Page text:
In the course of learning to be more aware of when we eat, what we eat, where we eat, how much we eat and why we eat we can also examine and deal with, or rule out, the possibility of an eating disorder. Disordered eating is simply eating that on one level or another is out of order.
An eating disorder can include many shades and extremes of binging- compulsive overeating, stress eating, anorexia- starvation, and bulimia- eating then purging.
Simply put, in regard to an issue that is anything BUT simple, in any of the many forms, it’s a bad relationship with food either consistently or sporadically. Experts cite the need to be in control as the #1 reason for disordered eating. Other factors include isolation, chronic dieting, poor body image, unmanaged stress, loneliness, depression, or fear.
Binge eating is a pattern of disordered, compulsive episodes of out of control overeating. During such binges, a person rapidly consumes an excessive quantity of food, feeling unable to stop eating. Bingers often eat normally around others, and binge in secret, when they don’t risk discovery.
Stress or emotional eating involves consuming food in response to your feelings, especially when you are not hungry. Your emotions, not your body, are telling you when and how much to eat. Stress may create a craving for salty and sweet food due to excess cortisol, the stress hormone that is over secreted when we are overly stressed. When real emotions are not clearly communicated or acknowledged, those stuffed emotions can be quieted with food. It’s a good question to ask, “what I am now feeding?” If it isn’t hunger, it might be stress, sadness, anger, fear, loneliness, anxiety, boredom, etc. Understanding what triggers your stress eating is pivotal in being able to overcome it.
Anorexia Nervosa is characterized by vigilant caloric intake restrictions, intense fear of gaining weight and a distortion of what you should weigh or what you really look like. People with anorexia starve themselves out of an intense and irrational fear of becoming fat. Despite being underweight or even emaciated, they never believe they’re thin enough. In addition to restricting calories, people with anorexia may also control their weight with punishing exercise regimes, diet pills, or purging.
Bulimia involves a destructive cycle of bingeing and purging. Following an episode of out of control binge eating, people with bulimia take drastic steps to purge themselves of the extra calories. In order to avoid weight gain they vomit, over exercise, fast, or take laxatives. Bulimia is often accompanied by guilt and depression.
Approaching eating disorders on your own may be a challenge, so know that there are great professionals who can help. Psychologists, eating disorder specialists, nutritional counselors, support groups such as Weight Watchers and Over Eaters Anonymous, and residential treatment centers are all legitimate considerations.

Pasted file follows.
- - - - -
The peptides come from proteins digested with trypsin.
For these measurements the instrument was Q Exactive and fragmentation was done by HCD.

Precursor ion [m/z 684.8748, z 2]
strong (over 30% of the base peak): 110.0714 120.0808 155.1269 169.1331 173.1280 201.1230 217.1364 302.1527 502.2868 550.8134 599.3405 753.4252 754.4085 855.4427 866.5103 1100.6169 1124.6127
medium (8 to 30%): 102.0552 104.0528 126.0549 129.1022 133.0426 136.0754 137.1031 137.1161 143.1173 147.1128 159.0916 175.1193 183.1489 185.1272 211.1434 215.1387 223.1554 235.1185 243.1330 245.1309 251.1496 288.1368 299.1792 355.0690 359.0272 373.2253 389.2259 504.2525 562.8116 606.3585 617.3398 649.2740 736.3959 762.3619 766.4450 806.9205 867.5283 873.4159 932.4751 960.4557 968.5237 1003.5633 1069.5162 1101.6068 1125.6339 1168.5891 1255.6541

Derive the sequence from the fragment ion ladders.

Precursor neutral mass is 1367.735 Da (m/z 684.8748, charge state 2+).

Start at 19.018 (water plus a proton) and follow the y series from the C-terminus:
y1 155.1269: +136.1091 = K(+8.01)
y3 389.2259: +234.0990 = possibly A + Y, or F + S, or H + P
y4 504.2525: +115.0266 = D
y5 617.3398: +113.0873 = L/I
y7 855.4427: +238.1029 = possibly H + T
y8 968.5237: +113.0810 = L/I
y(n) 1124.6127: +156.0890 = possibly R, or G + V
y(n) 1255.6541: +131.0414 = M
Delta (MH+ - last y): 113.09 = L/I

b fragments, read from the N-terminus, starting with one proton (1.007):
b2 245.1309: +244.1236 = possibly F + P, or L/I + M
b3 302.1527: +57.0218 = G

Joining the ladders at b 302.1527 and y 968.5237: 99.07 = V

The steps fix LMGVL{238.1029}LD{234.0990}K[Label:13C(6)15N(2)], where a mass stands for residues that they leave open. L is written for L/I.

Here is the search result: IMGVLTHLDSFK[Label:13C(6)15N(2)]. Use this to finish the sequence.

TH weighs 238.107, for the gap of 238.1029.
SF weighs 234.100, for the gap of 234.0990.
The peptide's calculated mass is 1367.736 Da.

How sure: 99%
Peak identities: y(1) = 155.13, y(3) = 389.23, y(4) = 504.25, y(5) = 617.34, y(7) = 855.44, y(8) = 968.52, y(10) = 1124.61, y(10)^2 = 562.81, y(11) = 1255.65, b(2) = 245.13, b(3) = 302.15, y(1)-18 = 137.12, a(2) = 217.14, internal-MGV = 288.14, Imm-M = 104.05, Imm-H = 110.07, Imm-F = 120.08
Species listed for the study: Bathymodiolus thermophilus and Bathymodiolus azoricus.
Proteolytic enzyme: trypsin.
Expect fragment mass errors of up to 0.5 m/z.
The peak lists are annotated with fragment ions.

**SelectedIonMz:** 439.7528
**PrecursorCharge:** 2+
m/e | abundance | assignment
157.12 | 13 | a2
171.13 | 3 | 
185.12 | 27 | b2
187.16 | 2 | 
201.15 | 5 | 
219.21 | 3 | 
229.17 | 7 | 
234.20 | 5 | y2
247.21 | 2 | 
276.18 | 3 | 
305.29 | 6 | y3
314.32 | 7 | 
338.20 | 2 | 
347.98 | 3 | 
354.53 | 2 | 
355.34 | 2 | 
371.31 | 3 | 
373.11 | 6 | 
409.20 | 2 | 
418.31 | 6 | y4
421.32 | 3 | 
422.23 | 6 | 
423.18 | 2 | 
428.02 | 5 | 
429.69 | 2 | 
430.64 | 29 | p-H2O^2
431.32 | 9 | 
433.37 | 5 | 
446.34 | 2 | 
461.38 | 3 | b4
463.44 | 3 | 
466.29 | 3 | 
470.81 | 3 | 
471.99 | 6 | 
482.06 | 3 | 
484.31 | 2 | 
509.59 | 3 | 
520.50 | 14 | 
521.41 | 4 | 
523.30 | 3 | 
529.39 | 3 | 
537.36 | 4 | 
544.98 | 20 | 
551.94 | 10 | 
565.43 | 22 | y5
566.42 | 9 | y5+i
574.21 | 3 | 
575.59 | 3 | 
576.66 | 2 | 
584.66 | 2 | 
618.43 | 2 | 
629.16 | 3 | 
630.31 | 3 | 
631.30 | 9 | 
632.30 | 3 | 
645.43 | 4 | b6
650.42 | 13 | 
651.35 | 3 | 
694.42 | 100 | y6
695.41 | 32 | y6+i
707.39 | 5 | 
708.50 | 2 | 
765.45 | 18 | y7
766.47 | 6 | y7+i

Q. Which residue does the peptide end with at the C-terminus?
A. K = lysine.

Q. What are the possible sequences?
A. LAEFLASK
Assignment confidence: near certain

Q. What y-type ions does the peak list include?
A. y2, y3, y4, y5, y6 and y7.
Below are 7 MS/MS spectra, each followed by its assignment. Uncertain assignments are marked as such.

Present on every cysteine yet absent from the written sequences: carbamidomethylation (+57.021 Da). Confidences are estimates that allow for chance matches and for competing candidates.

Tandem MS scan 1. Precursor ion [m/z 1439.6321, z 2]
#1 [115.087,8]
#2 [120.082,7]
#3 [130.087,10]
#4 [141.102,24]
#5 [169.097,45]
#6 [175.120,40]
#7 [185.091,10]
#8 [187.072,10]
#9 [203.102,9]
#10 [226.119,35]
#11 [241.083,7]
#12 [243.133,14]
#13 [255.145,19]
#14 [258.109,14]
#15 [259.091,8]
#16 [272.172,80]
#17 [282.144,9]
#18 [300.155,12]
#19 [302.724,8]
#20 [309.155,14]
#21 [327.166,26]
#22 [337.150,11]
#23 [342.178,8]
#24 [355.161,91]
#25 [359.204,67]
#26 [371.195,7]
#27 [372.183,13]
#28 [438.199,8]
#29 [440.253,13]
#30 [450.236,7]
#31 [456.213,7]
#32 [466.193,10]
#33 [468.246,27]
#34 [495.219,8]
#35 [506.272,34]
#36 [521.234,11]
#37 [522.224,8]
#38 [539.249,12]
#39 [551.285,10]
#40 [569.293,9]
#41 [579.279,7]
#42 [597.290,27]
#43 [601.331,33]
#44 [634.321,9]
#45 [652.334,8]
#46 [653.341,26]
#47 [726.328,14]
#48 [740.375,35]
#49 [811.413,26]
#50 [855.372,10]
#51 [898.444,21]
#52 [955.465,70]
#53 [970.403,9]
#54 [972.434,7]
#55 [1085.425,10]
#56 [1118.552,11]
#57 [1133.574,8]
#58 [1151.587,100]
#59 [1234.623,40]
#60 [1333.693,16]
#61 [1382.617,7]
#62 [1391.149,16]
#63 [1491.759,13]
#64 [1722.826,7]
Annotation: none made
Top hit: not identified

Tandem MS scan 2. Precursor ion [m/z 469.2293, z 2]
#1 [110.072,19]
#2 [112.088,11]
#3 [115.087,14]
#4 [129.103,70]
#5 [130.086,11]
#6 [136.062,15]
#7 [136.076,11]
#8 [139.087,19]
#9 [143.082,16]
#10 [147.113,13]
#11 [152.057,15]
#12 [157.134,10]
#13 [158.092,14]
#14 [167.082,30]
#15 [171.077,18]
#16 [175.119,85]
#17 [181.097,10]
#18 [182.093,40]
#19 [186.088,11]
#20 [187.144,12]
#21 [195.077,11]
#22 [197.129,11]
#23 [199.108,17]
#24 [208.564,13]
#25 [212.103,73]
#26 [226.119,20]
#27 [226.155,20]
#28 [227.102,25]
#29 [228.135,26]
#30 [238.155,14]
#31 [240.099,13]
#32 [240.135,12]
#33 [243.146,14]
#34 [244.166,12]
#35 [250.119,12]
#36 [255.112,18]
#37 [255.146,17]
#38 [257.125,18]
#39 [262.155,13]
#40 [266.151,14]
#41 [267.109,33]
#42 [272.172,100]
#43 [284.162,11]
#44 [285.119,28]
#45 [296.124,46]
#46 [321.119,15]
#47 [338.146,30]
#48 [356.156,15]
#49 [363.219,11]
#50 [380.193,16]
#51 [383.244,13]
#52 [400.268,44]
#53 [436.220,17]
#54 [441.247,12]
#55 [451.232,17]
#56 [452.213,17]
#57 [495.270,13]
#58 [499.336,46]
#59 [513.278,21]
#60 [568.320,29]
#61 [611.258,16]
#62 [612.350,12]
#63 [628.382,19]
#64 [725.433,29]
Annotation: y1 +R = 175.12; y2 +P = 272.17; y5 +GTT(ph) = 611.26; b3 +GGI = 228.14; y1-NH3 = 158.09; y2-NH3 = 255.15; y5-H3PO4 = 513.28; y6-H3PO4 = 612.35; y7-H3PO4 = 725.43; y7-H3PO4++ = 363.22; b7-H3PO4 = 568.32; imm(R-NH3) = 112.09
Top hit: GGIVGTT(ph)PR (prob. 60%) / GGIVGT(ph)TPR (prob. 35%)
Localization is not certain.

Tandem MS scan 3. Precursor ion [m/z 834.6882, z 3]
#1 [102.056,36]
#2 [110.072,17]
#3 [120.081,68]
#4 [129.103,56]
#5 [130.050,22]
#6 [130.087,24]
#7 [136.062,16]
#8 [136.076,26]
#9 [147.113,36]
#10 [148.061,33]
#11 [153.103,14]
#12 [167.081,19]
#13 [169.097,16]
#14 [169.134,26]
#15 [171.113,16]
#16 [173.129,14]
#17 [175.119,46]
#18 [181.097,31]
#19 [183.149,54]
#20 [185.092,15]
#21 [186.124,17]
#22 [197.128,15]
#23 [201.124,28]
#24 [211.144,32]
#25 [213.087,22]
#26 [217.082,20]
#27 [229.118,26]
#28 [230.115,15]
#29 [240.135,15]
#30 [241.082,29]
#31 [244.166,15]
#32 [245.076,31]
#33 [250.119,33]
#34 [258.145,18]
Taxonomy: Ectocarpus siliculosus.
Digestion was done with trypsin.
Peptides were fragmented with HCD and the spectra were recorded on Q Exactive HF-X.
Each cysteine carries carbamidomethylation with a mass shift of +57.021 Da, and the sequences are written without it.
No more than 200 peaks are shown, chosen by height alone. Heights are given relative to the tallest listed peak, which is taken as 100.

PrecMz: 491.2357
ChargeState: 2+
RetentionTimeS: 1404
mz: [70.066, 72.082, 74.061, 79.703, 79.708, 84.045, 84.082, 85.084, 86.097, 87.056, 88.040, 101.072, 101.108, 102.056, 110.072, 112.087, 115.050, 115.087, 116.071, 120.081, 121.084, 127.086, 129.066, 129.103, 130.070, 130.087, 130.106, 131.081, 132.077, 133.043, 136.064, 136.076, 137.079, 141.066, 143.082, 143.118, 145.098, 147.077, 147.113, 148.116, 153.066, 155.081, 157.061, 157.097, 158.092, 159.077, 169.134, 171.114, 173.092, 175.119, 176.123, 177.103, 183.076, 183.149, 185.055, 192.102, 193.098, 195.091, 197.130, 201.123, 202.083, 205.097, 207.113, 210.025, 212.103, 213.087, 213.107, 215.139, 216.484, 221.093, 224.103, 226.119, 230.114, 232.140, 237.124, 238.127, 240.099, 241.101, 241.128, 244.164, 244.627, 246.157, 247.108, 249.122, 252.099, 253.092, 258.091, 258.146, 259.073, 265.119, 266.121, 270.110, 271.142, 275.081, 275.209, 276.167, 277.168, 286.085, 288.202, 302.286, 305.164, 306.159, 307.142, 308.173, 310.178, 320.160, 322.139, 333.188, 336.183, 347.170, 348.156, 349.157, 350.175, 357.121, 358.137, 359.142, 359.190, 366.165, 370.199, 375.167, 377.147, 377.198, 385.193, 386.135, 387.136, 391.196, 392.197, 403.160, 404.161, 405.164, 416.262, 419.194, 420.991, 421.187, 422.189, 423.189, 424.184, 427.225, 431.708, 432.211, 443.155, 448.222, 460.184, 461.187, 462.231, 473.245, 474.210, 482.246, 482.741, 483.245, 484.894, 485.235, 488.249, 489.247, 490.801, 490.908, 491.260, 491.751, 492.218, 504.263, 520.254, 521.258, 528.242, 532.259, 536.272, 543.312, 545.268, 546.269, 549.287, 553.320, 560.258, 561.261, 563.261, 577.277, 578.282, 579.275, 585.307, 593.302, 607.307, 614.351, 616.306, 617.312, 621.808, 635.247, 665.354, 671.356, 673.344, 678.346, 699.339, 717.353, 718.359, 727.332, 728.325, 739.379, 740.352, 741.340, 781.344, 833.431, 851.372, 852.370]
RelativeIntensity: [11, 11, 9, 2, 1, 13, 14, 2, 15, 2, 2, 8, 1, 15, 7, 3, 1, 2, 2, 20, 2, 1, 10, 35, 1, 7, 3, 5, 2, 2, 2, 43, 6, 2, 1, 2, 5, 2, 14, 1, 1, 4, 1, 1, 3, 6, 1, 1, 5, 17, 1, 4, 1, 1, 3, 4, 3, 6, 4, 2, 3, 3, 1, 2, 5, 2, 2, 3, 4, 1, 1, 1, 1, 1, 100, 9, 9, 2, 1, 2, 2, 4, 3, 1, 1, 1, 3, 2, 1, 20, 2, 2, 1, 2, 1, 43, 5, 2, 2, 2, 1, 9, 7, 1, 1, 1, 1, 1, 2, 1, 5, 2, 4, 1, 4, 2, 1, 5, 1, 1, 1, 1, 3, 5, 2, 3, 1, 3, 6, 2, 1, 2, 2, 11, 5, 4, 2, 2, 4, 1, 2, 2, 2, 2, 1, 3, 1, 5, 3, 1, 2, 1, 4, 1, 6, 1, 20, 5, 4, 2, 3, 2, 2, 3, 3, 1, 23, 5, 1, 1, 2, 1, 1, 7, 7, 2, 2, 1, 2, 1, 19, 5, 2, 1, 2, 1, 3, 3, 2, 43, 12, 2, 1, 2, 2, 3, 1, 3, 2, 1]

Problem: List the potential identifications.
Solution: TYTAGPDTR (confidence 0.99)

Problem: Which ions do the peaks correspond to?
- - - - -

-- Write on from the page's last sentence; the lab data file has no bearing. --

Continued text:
Overcoming disordered eating can also be approached by learning to eat with awareness- learning to consciously eat when you’re hungry, stop when you’re full. It sounds easy, but it is a journey of discovery. Dieting, deprivation, fear, punishment and guilt have to be discarded as options, once we recognize that ninety-five percent of people who lose weight on a diet will gain it back unless new and more conscious relations with food are formed.
In her book Feeding the Hungry Heart, Geneen Roth says that conscious eating, “Would be freedom for the three out of four women who are constantly on a diet, who define their worth by what they weigh….who would now have the freedom to pay attention to what’s really important: tending to physical, emotional, and spiritual well being- spending their time on what makes them feel as if they belong on the earth instead of what shames them into believing that only the rail-thin deserve to be alive.”
Let’s dissolve a few myths about eating disorders. You don’t have to be overweight or underweight to have an eating disorder. People with disordered eating come in all shapes and sizes and simply put, do not have a healthy relationship with food. You don’t have to be young. Although women aged 13-27 are the most vulnerable, women and men of all ages can have disordered eating habits. You don’t have to be vain. Actually, those who follow extreme diets, over thinking every food choice, are obsessive, not vain, and are usually struggling more with insecurity, stress, shame, fear, powerlessness, leading to the need to control something in their lives.
Here are a few Eating Disorder warning signs. One is an ongoing preoccupation with body size and looks and weight leading to obsessing over calories and food in general. Another is constant dieting with little ability to maintain weight loss. Rapid weight loss or gain is a warning sign. Taking laxatives or sleeping pills are both red flags. Compulsive exercising to punish yourself for eating, or to justify all eating is important to note. Eating before or after normal meals and hiding it from others- an alarm is going off! Lastly, hoarding/hiding unhealthy foods should lead to some self examination.
There’s so much more to say, but I think that’s enough fun for one day. Don’t be discouraged. I have never yet met anyone, including myself, who has a perfectly healthy relationship with food. We are all in process, finding ways to pursue our best and most healthy self. Don’t beat yourself up over your imperfections, but if something here struck a chord with you, don’t ignore it. Do something about it. Be honest about your relationship with food, asking the question- Are my eating habits Out of Order?